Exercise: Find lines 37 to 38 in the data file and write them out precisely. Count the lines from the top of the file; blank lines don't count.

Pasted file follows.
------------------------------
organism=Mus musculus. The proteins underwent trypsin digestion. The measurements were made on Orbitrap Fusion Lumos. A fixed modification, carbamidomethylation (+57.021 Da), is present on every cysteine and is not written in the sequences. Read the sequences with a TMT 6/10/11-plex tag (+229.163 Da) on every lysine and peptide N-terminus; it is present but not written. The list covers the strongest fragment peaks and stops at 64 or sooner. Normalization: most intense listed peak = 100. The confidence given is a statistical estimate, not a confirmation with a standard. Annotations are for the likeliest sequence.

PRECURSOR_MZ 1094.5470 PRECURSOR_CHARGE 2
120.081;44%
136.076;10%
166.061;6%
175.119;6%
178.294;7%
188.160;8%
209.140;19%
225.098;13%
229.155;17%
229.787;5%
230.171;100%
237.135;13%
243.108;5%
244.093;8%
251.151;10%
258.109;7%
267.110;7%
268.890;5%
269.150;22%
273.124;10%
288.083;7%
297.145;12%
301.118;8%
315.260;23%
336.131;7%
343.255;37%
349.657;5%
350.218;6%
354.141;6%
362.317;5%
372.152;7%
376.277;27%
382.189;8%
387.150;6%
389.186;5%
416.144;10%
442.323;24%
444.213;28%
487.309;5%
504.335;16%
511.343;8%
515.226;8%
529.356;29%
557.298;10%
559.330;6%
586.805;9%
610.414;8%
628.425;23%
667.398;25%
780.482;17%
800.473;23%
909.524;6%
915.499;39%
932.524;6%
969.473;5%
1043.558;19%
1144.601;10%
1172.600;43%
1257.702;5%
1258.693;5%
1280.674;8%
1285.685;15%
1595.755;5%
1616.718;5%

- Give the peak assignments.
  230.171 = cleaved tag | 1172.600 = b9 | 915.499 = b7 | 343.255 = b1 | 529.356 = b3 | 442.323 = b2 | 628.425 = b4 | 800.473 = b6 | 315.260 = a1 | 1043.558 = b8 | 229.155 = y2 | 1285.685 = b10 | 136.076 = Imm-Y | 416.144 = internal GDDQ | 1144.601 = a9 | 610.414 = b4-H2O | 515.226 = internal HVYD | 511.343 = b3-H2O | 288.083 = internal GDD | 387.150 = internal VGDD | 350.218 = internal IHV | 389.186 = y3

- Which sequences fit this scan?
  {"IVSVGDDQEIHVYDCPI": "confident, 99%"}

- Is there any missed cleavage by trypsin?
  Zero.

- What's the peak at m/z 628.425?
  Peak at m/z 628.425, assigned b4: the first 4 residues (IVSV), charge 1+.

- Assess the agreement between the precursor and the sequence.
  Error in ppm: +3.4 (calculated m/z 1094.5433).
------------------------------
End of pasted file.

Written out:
389.186;5%
416.144;10%